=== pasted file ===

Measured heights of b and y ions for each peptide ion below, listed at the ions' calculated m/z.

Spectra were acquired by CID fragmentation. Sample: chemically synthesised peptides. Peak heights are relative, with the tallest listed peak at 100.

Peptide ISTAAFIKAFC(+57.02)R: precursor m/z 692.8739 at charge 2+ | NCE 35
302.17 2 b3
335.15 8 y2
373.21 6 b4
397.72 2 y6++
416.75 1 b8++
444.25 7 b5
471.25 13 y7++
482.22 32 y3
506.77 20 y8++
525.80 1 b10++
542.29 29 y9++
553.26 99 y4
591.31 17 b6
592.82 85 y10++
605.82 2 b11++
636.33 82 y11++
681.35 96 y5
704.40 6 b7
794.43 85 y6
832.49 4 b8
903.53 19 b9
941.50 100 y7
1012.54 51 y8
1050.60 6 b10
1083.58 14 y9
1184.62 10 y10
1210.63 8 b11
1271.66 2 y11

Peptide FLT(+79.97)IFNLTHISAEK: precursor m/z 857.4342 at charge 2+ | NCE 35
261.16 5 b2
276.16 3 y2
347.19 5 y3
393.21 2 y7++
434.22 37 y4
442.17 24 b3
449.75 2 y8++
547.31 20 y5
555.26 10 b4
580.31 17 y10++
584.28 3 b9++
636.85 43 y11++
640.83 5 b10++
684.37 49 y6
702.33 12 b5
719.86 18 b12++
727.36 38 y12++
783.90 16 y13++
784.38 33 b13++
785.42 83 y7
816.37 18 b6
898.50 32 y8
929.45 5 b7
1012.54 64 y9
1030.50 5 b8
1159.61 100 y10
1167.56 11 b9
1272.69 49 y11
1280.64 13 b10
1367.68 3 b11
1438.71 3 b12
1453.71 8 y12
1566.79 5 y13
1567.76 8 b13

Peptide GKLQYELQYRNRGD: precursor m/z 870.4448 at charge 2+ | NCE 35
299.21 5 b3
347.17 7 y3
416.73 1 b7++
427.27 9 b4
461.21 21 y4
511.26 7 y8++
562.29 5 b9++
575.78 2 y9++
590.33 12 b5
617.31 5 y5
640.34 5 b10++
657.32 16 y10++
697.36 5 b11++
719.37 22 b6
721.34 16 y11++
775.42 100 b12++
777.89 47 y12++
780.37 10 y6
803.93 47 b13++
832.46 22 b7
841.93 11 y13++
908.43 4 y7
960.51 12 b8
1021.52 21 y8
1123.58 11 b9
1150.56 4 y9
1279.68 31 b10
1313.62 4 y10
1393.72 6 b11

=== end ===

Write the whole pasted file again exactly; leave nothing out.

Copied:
Measured heights of b and y ions for each peptide ion below, listed at the ions' calculated m/z.

Spectra were acquired by CID fragmentation. Sample: chemically synthesised peptides. Peak heights are relative, with the tallest listed peak at 100.

Peptide ISTAAFIKAFC(+57.02)R: precursor m/z 692.8739 at charge 2+ | NCE 35
302.17 2 b3
335.15 8 y2
373.21 6 b4
397.72 2 y6++
416.75 1 b8++
444.25 7 b5
471.25 13 y7++
482.22 32 y3
506.77 20 y8++
525.80 1 b10++
542.29 29 y9++
553.26 99 y4
591.31 17 b6
592.82 85 y10++
605.82 2 b11++
636.33 82 y11++
681.35 96 y5
704.40 6 b7
794.43 85 y6
832.49 4 b8
903.53 19 b9
941.50 100 y7
1012.54 51 y8
1050.60 6 b10
1083.58 14 y9
1184.62 10 y10
1210.63 8 b11
1271.66 2 y11

Peptide FLT(+79.97)IFNLTHISAEK: precursor m/z 857.4342 at charge 2+ | NCE 35
261.16 5 b2
276.16 3 y2
347.19 5 y3
393.21 2 y7++
434.22 37 y4
442.17 24 b3
449.75 2 y8++
547.31 20 y5
555.26 10 b4
580.31 17 y10++
584.28 3 b9++
636.85 43 y11++
640.83 5 b10++
684.37 49 y6
702.33 12 b5
719.86 18 b12++
727.36 38 y12++
783.90 16 y13++
784.38 33 b13++
785.42 83 y7
816.37 18 b6
898.50 32 y8
929.45 5 b7
1012.54 64 y9
1030.50 5 b8
1159.61 100 y10
1167.56 11 b9
1272.69 49 y11
1280.64 13 b10
1367.68 3 b11
1438.71 3 b12
1453.71 8 y12
1566.79 5 y13
1567.76 8 b13

Peptide GKLQYELQYRNRGD: precursor m/z 870.4448 at charge 2+ | NCE 35
299.21 5 b3
347.17 7 y3
416.73 1 b7++
427.27 9 b4
461.21 21 y4
511.26 7 y8++
562.29 5 b9++
575.78 2 y9++
590.33 12 b5
617.31 5 y5
640.34 5 b10++
657.32 16 y10++
697.36 5 b11++
719.37 22 b6
721.34 16 y11++
775.42 100 b12++
777.89 47 y12++
780.37 10 y6
803.93 47 b13++
832.46 22 b7
841.93 11 y13++
908.43 4 y7
960.51 12 b8
1021.52 21 y8
1123.58 11 b9
1150.56 4 y9
1279.68 31 b10
1313.62 4 y10
1393.72 6 b11